Guest blog from Paul Wilkins, Senior Consultant, Sagentia (Cambridge, UK)
Bringing a radical technology to market is very difficult but the rewards—to inventors and the industry as a whole—can be phenomenal. Many large companies have put significant or risky R&D programmes on hold until economic conditions improve, and so start-ups are increasingly seen as the lifeblood of innovation in the medical device sector. Without the procedural rigour and constraints that can be forced upon an organisation, start-ups have the creative environment and people who can generate game-changing ideas. Typically, start-ups must focus on one idea at a time; however, if that first idea is not as disruptive as first hoped, the end of that idea could also be the end of the company. Those that do survive often form the backbone of larger corporations’ next-generation offerings, through acquisition or licensing.
Despite the crucial role that start-ups play in the medical technology industry, the current economic climate cannot be overlooked. Continuing the trend of previous years, in 2011 we have seen a decline in early stage investment in medical technology start-ups. The investment that has been made has focused on start-ups whose technologies are perceived to have a simpler regulatory pathway to market. The most complex regulatory pathways are often associated with complex technology areas (for example, in vivo imaging and surgical implants) and one could argue that it is these areas that most need disruptive technologies.
For their part, the more progressive medical corporations continue to recognise the importance of these smaller companies (approximately 73% of the United States’ 5300 medical device companies had a head-count of less than 20 in 2007) and many are taking a more collaborative approach to fostering new technologies. Rather than buying an idea outright before significant development has occurred, they are working with start-ups to bring products closer to market through equity or resource investment. There is no doubt that the larger firms would not continue to lead the market without access to these SMEs. Here we focus on three market areas where there is significant disruptive activity driven by start-ups: m-health, DNA sequencing and surgical robotics.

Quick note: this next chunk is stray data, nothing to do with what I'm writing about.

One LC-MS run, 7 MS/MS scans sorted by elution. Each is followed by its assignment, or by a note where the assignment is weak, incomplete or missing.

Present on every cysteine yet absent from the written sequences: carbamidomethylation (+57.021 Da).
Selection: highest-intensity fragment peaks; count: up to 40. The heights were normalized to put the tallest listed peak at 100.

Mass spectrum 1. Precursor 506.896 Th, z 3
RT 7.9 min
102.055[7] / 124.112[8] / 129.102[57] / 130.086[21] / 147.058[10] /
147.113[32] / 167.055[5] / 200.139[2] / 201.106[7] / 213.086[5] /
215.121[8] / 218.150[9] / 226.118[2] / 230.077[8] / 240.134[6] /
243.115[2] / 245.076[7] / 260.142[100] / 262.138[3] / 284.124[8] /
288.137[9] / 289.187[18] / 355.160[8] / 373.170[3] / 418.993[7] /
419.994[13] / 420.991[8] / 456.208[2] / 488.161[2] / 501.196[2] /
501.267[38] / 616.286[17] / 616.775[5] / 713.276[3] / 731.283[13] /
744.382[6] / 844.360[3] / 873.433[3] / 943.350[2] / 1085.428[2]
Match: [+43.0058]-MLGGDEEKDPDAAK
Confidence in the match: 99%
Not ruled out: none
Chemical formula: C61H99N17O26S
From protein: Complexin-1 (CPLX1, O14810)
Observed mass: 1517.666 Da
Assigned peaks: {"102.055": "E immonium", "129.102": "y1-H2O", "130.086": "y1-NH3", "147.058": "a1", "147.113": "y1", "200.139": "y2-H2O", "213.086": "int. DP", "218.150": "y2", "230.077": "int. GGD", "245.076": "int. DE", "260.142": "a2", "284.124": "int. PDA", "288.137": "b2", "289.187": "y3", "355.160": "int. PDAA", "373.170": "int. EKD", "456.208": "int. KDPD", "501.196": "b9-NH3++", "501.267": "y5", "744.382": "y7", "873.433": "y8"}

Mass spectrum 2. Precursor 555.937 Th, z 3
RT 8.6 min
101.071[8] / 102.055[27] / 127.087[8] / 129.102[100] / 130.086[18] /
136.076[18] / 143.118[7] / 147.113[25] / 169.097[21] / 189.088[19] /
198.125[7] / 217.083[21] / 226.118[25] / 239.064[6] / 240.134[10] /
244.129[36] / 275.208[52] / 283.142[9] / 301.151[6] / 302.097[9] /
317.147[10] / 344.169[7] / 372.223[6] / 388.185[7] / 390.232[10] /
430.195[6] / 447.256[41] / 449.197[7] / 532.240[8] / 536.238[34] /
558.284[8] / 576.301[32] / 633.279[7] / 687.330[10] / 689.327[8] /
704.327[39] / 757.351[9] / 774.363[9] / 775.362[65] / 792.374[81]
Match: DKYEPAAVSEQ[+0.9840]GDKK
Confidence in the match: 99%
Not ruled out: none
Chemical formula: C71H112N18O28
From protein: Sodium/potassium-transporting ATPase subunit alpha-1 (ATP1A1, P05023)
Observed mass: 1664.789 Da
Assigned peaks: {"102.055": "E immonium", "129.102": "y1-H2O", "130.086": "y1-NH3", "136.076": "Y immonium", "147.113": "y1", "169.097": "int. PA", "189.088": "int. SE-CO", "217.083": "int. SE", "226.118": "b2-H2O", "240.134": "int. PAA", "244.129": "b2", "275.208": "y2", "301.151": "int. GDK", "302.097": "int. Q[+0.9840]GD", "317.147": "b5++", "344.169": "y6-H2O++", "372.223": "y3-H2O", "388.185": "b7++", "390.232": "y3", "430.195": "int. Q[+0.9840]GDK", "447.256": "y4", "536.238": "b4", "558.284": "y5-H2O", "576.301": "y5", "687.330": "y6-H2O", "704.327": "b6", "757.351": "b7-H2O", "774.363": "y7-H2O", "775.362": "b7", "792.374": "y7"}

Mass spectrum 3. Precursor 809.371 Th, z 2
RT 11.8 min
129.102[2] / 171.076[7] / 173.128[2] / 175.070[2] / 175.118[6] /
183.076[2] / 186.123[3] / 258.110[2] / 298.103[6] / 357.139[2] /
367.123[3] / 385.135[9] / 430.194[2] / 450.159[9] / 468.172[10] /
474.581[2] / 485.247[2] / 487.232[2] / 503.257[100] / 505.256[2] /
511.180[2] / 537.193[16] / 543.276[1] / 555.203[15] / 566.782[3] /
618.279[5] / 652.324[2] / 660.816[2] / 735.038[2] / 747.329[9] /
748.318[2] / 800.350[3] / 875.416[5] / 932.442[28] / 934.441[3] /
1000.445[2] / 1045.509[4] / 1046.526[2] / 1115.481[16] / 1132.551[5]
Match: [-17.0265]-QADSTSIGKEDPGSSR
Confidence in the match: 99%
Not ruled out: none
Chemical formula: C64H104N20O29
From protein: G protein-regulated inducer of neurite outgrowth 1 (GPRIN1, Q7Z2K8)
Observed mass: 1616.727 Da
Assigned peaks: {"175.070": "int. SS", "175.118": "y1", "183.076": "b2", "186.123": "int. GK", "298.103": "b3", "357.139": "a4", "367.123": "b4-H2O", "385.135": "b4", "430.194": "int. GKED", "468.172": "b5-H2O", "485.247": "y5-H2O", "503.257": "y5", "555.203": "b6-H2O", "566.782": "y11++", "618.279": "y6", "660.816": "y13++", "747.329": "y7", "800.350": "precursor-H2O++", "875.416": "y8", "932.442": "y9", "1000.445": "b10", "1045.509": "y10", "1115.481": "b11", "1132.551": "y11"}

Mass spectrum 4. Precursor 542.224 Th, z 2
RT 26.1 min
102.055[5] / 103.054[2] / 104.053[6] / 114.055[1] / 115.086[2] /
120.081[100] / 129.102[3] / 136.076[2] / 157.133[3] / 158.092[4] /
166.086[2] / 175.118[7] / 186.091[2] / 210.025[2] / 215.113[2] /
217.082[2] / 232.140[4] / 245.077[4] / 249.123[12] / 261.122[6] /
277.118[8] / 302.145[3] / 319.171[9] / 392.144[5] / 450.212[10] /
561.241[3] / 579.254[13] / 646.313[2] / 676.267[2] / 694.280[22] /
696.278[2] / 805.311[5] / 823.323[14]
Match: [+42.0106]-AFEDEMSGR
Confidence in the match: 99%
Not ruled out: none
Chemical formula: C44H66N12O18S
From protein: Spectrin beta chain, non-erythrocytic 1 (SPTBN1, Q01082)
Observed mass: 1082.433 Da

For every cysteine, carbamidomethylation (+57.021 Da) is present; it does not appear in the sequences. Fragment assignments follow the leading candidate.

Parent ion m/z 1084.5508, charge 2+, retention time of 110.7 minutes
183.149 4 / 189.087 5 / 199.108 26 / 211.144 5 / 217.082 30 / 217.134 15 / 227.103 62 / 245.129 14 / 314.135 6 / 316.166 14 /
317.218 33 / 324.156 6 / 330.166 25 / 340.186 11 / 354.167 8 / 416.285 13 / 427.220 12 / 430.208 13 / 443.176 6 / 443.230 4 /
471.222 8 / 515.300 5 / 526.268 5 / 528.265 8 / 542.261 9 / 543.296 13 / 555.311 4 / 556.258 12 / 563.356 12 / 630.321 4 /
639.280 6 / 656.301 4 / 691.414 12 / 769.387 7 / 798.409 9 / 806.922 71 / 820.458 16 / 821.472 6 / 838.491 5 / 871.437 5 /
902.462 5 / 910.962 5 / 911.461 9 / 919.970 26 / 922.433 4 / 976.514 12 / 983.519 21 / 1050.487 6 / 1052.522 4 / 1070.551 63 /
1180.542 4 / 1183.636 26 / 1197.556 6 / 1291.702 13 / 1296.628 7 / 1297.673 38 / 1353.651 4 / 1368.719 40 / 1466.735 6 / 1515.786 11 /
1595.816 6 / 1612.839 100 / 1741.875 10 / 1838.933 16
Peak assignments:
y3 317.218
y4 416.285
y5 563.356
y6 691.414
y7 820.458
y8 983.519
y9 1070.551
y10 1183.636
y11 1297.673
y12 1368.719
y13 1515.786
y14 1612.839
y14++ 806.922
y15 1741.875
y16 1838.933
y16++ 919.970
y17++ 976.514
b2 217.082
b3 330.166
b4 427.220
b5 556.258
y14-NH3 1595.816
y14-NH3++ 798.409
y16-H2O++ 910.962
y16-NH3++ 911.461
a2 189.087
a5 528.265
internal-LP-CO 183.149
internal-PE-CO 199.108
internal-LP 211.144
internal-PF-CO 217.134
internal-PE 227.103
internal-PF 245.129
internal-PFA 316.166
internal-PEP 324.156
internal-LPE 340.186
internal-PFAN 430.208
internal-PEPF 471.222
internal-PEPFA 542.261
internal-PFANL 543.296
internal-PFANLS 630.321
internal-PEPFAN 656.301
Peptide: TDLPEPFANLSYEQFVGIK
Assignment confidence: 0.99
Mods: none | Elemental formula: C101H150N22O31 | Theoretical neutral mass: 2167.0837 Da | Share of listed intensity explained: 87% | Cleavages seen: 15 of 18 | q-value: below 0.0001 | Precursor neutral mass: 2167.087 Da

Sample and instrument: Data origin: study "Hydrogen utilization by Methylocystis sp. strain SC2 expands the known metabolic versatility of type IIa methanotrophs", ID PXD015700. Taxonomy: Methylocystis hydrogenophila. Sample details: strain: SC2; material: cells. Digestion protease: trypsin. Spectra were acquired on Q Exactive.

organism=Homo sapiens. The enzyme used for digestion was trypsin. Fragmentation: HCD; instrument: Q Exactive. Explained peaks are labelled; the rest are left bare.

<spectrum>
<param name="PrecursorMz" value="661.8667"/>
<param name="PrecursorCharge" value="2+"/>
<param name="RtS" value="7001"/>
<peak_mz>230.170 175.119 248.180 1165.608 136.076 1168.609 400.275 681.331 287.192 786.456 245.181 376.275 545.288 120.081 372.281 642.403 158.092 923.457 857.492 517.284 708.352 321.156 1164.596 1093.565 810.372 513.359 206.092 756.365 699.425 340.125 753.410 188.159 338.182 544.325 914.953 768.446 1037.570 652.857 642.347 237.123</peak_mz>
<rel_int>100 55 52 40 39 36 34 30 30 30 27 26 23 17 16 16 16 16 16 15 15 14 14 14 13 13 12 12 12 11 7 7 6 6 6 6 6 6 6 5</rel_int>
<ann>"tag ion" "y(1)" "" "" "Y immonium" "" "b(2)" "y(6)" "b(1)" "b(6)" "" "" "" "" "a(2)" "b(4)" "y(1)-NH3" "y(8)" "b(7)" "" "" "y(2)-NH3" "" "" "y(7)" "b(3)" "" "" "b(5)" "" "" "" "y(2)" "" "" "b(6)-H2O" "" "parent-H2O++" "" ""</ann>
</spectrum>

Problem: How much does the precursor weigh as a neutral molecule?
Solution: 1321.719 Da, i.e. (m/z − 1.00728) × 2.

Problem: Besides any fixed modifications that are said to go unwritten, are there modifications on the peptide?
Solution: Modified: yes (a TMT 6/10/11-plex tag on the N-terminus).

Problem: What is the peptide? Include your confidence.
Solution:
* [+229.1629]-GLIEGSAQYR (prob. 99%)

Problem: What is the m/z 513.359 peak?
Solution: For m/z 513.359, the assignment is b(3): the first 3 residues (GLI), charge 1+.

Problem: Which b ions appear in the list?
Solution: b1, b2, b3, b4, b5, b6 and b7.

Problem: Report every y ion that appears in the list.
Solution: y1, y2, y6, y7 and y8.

A strong source of innovation is the transfer of technology from one industry to another and the inevitable convergence that ensues. As mobile telecoms and consumer electronics have continued to develop at a staggering rate in the last decade, there has been a natural progression through e-health (the use of information and communications technology to support healthcare practice) to m-health (specifically using mobile technology such as PDAs and mobile phones). For example, AliveCor’s iCard ECG (currently going through FDA 510(k) submission) allows any iPhone or iPad to provide the functionality of an ECG. A battery-powered card attaches to the back face of an iPhone using Velcro allowing doctors, paramedics and other medical professionals to quickly and easily analyse a patient’s cardiac activity. A natural extension of this product is to transmit the ECG display from the point of use to central hospitals or doctors’ offices.
A huge amount of research continues in the field of DNA sequencing with obvious applications in pathogen detection, personalised medicine, biodefense and forensics. Various techniques are used to enable sequencing systems–optical methods (Illumina and PathoGenetiX, for example), nanopores (Oxford Nanopore) and electrochemical techniques (Ion Torrent). DNA Electronics, based in London, UK, are a young, agile company whose Genalysis platform has been licensed by Ion Torrent and Roche 454 Life Sciences. DNA Electronics are developing their own Point of Care instrument allowing real-time, disposable tests for any target nucleic acid sequence. The use of sequencing appears set to become commonplace in conventional medicine in the not-too-distant future and as our knowledge of genomics grows this is sure to have a huge impact on the way conditions are assessed and therapeutics are administered. If there was any doubt as to the significance of sequencing within personalised medicine, Roche’s attempted hostile takeover of Illumina for a price of US$5.7bn was announced at the time of writing.
Intuitive Surgical launched the da Vinci system for robotic-assisted minimally invasive surgery in 1999 and are the global leader in this rapidly emerging field. The precision of movement in confined spaces offers the potential for better clinical outcomes and less pain for patients. Miniaturisation techniques and advancements within robotics continue at pace and robotic surgical systems are being developed by global medical device companies as well as start-ups such as Titan Medical Inc., based in Toronto, ON, Canada. Titan Medical’s Amadeus system will include telecommunication capabilities, allowing world-leading experts to operate remotely, as well as force feedback, informing surgeons how hard they are pulling on tissues for the first time.
The medical device industry needs start-ups to keep innovating over the next few years in advance of a likely flood of acquisitions. To best prepare themselves for this, established firms need to continue engaging with start-ups regularly as technologies evolve. It is clear that the medical device industry moves fast; ignoring these young firms until their ideas are developed further could be a costly mistake!